In which our resident Mystic, uh, Peg (?) Poppy O’Neill compiles a list of literary horoscopes pulled straight from the nearest novel to predict YOUR bookish future…
This month’s offerings come from One Hundred Years of Solitude by Gabriel Garcia Marquez, because we all need a little magical realism to get us through the day, right?
21st March – 19th April
The locked room, about which the spiritual life of the house revolved in former times, was known from that time on as the “chamberpot room.”
You feel like you’re full of shit right now. You’re wrong, obviously. Go for a walk, have a snack, then write the next page, even if you think it’s terrible. You can fix it later.
20th April – 20th May
The president of the court-martial was annoyed.
“Don’t be clever, Buendia,” he told him. “That’s just a trick to gain more time.”
Stop putting off writing that difficult chapter. Ease yourself in by writing just the dialogue, or just the action, then flesh it out once the bare bones are in place.
21st May – 20th June
“Look at the mess we’ve got ourselves into,” Colonel Aureliano Buendía said at that time, “just because we invited a gringo to eat some bananas.”
Don’t fret if your story’s gone off-piste, Gemmies. It’s a good sign if characters are taking on a life of their own. Let the gringo eat the banana and see where it takes you.
21st June – 22nd July
Úrsula would bring them coffee and milk and biscuits and would take over the children so that they would not bother them. Aramanta was really making an effort to kindle in her heart the forgotten ashes of her youthful passion.
Do what you’ve got to do to carve out some writing, editing or staring-out-the-window time. It’s important to take time to be creative – fuck feeling guilty about it.
23rd July – 22nd August
The streets were deserted under the persistent rain and the houses locked up with no trace of life inside.
Get your arse out of the house, away from chores and distractions and responsibilities. Find a café with patchy or non-existent wifi and make it your writing spot. Go there often.
23rd August – 22nd September
Colonel Aureliano Buendía fell prisoner just as he was about to reach the western frontier disguised as an Indian witch doctor.
Don’t give up! You’re almost there: finish the draft/poem/chapter/short story! The universe is rooting for you.
23rd September – 22nd October
The mayor, at the urging of Bruno Crespi, explained in a proclamation that the cinema was a machine of illusions that did not merit the emotional outbursts of the audience.
You’re finding yourself pissed off with writers more successful than you. Know that there is room in the world for your stories too. Don’t compare your work-in-progress to someone else’s finished, edited, polished and marketed product.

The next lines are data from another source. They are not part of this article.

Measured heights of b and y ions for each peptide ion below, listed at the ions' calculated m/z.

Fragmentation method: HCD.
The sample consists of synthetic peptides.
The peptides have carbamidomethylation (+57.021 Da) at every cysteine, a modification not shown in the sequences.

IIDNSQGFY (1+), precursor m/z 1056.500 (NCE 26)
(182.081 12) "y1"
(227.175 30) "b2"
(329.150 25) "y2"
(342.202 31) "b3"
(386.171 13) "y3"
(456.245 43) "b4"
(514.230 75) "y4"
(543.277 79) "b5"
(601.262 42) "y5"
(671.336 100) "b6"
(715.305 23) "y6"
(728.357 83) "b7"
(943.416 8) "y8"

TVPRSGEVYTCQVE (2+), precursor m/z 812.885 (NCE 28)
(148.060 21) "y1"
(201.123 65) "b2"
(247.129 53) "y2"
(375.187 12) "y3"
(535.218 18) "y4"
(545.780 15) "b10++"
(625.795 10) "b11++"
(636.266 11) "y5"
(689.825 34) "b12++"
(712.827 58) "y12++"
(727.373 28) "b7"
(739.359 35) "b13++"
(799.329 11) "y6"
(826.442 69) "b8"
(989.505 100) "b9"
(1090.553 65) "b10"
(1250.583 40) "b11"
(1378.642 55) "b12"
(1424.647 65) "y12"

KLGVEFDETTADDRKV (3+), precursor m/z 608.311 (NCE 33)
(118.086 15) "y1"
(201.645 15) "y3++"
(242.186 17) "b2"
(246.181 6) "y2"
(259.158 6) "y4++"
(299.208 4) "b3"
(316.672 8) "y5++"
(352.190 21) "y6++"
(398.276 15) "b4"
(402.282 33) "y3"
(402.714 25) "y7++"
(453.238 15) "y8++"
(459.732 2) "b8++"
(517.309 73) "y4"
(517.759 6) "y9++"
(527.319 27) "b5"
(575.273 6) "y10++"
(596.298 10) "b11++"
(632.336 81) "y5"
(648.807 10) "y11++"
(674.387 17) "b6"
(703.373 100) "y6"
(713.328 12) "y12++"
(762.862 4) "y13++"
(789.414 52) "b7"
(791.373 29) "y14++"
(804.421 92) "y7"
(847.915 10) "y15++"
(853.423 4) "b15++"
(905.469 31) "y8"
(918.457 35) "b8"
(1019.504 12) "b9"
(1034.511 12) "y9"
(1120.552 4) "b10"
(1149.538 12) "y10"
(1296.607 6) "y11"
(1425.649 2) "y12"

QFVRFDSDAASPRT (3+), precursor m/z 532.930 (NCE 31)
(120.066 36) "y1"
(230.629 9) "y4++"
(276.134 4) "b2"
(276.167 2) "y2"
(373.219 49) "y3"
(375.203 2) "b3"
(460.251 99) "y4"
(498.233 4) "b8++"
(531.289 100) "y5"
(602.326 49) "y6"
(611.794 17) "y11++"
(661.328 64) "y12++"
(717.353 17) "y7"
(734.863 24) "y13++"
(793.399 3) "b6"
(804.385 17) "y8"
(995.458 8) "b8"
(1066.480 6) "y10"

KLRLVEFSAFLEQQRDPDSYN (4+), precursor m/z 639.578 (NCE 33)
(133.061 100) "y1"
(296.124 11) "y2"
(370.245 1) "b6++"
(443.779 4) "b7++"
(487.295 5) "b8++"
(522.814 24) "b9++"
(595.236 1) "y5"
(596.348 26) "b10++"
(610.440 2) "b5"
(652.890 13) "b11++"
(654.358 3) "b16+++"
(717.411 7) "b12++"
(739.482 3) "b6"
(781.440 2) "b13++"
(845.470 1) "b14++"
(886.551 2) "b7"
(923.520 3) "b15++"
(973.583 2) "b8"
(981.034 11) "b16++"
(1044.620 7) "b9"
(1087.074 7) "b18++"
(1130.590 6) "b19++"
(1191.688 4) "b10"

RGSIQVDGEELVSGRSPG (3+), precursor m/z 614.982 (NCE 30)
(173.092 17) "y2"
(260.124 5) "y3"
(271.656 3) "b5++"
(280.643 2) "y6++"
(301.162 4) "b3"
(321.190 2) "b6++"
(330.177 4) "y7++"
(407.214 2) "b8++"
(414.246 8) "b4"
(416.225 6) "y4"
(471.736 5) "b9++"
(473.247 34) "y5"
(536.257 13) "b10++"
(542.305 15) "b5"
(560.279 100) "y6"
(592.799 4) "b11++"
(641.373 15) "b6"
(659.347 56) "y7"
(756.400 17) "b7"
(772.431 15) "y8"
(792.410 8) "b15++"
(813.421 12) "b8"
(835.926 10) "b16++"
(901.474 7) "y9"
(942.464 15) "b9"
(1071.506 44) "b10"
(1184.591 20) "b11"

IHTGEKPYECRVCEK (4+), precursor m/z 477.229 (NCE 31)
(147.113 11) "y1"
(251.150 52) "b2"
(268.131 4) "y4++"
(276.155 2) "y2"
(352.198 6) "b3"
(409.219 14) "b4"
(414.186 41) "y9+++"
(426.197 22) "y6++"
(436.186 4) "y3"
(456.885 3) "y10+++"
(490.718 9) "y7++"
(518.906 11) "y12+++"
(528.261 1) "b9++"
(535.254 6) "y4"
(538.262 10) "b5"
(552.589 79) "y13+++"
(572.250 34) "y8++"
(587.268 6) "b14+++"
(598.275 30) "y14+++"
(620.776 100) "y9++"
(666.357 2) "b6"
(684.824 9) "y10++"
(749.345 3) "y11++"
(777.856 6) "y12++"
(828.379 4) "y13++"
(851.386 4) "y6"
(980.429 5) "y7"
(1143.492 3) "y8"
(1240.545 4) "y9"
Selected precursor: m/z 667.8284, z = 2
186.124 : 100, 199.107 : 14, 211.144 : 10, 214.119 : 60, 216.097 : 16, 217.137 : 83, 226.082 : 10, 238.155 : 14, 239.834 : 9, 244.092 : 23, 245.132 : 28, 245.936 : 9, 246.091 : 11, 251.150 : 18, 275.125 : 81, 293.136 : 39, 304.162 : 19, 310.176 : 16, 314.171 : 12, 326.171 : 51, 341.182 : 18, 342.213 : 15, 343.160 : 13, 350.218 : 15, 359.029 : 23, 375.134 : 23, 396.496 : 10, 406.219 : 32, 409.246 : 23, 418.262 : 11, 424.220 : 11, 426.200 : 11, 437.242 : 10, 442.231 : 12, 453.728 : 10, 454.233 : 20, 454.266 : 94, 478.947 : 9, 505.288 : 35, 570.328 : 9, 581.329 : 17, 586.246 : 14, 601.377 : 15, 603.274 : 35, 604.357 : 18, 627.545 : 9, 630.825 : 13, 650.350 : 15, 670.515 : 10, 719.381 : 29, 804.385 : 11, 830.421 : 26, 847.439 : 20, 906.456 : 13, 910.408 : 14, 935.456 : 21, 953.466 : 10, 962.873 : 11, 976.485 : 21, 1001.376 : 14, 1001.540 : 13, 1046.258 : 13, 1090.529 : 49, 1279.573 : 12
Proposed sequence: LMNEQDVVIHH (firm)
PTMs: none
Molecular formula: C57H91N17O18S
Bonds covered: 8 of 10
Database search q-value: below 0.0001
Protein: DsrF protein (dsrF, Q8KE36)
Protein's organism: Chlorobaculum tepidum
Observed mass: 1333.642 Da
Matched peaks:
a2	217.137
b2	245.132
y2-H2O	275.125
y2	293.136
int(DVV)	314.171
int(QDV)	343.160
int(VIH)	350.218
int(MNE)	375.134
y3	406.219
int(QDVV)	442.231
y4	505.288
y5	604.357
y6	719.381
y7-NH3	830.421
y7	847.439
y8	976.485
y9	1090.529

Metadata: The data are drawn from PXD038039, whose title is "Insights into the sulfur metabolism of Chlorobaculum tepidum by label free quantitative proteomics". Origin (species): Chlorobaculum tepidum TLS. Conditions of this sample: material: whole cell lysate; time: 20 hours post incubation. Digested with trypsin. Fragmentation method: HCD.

23rd October – 21st November
All day long she would embroider beside the window, withdrawn from the uneasiness of the war, until the ceramic pots would begin to vibrate in the cupboard and she would get up to warm the meal, much before the appearance, first, of the mangy hounds, and then of the colossus in leggings and spurs with a double-barreled shotgun, who sometimes carried a deer on his shoulder and almost always a string of rabbits or wild ducks.
Bring life to a turgid scene by giving your character a prop to fiddle with or a practical task to perform.
22nd November – 21st December
Because of a kind of scientific superstition he never worked, or read, or bathed, or made love until two hours of digestion had gone by, and it was such a deep-rooted belief that several times he held up military operations so as not to submit the troops to the risks of indigestion.
Take a leaf out of Colonel Aureliano’s book and give things plenty of time to digest. Once you’ve finished your story, leave it alone for at least a week. You’ll come back to it with fresh eyes and that bit of detachment needed for good editing.
22nd December – 19th January
About that time he had begun to cultivate the black mustache with waxed tips and the somewhat stentorian voice that would characterize him in the war.
Research widely but wear it lightly and include only what’s necessary to the story in your writing. A fascinating but unnecessary fact will stick out like a fake moustache.
20th January – 18th February
Death did not tell her when she was going to die or whether her hour was assigned before that of Rebeca, but ordered her to begin sewing her own shroud on the next sixth of April.
Deadlines are excellent motivators. Set monthly ones with a writer friend and give each other a bollocking for lateness.
19th February – 20th March
And then she forgot about the manuscripts, went to the door with a dance step, and from there she threw Aureliano a kiss with the tips of her fingers as she had said good-bye to her father on the afternoon when they sent her to Brussels.
Writing isn’t always strictly writing, fishy friends. Sometimes writing is going for a walk alone, or dancing, or hanging the washing on the line and feeling the grass between your toes. No experience is ever wasted, make sure to get your fill of them.